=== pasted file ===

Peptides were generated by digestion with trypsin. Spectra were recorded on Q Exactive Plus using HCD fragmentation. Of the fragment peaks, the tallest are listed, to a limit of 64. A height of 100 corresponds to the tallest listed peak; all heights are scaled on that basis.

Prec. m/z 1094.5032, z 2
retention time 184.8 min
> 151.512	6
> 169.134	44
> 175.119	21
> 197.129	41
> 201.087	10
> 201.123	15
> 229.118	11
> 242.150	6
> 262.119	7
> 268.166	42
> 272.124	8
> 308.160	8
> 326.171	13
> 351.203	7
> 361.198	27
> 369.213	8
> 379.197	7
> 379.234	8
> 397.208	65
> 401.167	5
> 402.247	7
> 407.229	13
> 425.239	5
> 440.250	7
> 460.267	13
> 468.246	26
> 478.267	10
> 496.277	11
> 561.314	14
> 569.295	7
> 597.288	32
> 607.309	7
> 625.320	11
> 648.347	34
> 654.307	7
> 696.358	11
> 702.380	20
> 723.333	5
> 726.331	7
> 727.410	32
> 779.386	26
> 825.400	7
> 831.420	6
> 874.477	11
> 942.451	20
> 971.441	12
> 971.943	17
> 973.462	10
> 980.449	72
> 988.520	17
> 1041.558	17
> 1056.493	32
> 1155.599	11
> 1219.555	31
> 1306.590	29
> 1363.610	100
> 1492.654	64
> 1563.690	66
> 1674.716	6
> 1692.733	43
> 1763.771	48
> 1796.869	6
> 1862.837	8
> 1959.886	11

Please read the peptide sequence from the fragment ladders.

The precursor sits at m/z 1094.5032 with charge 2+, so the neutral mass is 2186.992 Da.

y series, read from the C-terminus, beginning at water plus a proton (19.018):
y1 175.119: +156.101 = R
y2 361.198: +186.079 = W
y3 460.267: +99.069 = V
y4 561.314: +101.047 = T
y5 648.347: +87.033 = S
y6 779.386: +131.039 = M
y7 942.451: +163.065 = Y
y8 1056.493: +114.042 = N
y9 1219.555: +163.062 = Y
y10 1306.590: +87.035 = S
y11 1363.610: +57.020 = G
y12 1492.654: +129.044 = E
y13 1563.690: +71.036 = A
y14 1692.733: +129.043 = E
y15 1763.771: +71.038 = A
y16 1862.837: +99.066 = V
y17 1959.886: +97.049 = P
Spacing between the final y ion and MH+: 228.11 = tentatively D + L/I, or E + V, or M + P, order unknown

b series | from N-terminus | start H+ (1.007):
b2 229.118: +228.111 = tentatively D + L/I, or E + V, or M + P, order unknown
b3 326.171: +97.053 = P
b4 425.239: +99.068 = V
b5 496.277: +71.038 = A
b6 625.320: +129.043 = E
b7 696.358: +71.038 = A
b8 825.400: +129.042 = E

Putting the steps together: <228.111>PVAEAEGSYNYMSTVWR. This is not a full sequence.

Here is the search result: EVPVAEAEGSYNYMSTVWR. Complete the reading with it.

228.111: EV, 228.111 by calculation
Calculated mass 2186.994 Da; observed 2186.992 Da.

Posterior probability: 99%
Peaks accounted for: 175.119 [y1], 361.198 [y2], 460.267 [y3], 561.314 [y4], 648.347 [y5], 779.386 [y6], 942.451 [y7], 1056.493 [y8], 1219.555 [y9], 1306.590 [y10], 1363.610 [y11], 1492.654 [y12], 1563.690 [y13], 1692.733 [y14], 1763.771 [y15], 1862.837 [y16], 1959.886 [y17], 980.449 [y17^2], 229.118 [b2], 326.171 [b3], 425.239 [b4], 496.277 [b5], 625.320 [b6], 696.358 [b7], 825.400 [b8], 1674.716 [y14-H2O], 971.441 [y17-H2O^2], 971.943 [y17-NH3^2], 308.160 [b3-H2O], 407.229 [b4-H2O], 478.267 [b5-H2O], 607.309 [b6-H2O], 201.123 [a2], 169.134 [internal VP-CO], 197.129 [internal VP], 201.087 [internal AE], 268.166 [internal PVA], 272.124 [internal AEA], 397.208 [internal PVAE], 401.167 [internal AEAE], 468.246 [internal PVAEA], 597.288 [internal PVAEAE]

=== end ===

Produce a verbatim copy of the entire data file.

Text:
Peptides were generated by digestion with trypsin. Spectra were recorded on Q Exactive Plus using HCD fragmentation. Of the fragment peaks, the tallest are listed, to a limit of 64. A height of 100 corresponds to the tallest listed peak; all heights are scaled on that basis.

Prec. m/z 1094.5032, z 2
retention time 184.8 min
> 151.512	6
> 169.134	44
> 175.119	21
> 197.129	41
> 201.087	10
> 201.123	15
> 229.118	11
> 242.150	6
> 262.119	7
> 268.166	42
> 272.124	8
> 308.160	8
> 326.171	13
> 351.203	7
> 361.198	27
> 369.213	8
> 379.197	7
> 379.234	8
> 397.208	65
> 401.167	5
> 402.247	7
> 407.229	13
> 425.239	5
> 440.250	7
> 460.267	13
> 468.246	26
> 478.267	10
> 496.277	11
> 561.314	14
> 569.295	7
> 597.288	32
> 607.309	7
> 625.320	11
> 648.347	34
> 654.307	7
> 696.358	11
> 702.380	20
> 723.333	5
> 726.331	7
> 727.410	32
> 779.386	26
> 825.400	7
> 831.420	6
> 874.477	11
> 942.451	20
> 971.441	12
> 971.943	17
> 973.462	10
> 980.449	72
> 988.520	17
> 1041.558	17
> 1056.493	32
> 1155.599	11
> 1219.555	31
> 1306.590	29
> 1363.610	100
> 1492.654	64
> 1563.690	66
> 1674.716	6
> 1692.733	43
> 1763.771	48
> 1796.869	6
> 1862.837	8
> 1959.886	11

Please read the peptide sequence from the fragment ladders.

The precursor sits at m/z 1094.5032 with charge 2+, so the neutral mass is 2186.992 Da.

y series, read from the C-terminus, beginning at water plus a proton (19.018):
y1 175.119: +156.101 = R
y2 361.198: +186.079 = W
y3 460.267: +99.069 = V
y4 561.314: +101.047 = T
y5 648.347: +87.033 = S
y6 779.386: +131.039 = M
y7 942.451: +163.065 = Y
y8 1056.493: +114.042 = N
y9 1219.555: +163.062 = Y
y10 1306.590: +87.035 = S
y11 1363.610: +57.020 = G
y12 1492.654: +129.044 = E
y13 1563.690: +71.036 = A
y14 1692.733: +129.043 = E
y15 1763.771: +71.038 = A
y16 1862.837: +99.066 = V
y17 1959.886: +97.049 = P
Spacing between the final y ion and MH+: 228.11 = tentatively D + L/I, or E + V, or M + P, order unknown

b series | from N-terminus | start H+ (1.007):
b2 229.118: +228.111 = tentatively D + L/I, or E + V, or M + P, order unknown
b3 326.171: +97.053 = P
b4 425.239: +99.068 = V
b5 496.277: +71.038 = A
b6 625.320: +129.043 = E
b7 696.358: +71.038 = A
b8 825.400: +129.042 = E

Putting the steps together: <228.111>PVAEAEGSYNYMSTVWR. This is not a full sequence.

Here is the search result: EVPVAEAEGSYNYMSTVWR. Complete the reading with it.

228.111: EV, 228.111 by calculation
Calculated mass 2186.994 Da; observed 2186.992 Da.

Posterior probability: 99%
Peaks accounted for: 175.119 [y1], 361.198 [y2], 460.267 [y3], 561.314 [y4], 648.347 [y5], 779.386 [y6], 942.451 [y7], 1056.493 [y8], 1219.555 [y9], 1306.590 [y10], 1363.610 [y11], 1492.654 [y12], 1563.690 [y13], 1692.733 [y14], 1763.771 [y15], 1862.837 [y16], 1959.886 [y17], 980.449 [y17^2], 229.118 [b2], 326.171 [b3], 425.239 [b4], 496.277 [b5], 625.320 [b6], 696.358 [b7], 825.400 [b8], 1674.716 [y14-H2O], 971.441 [y17-H2O^2], 971.943 [y17-NH3^2], 308.160 [b3-H2O], 407.229 [b4-H2O], 478.267 [b5-H2O], 607.309 [b6-H2O], 201.123 [a2], 169.134 [internal VP-CO], 197.129 [internal VP], 201.087 [internal AE], 268.166 [internal PVA], 272.124 [internal AEA], 397.208 [internal PVAE], 401.167 [internal AEAE], 468.246 [internal PVAEA], 597.288 [internal PVAEAE]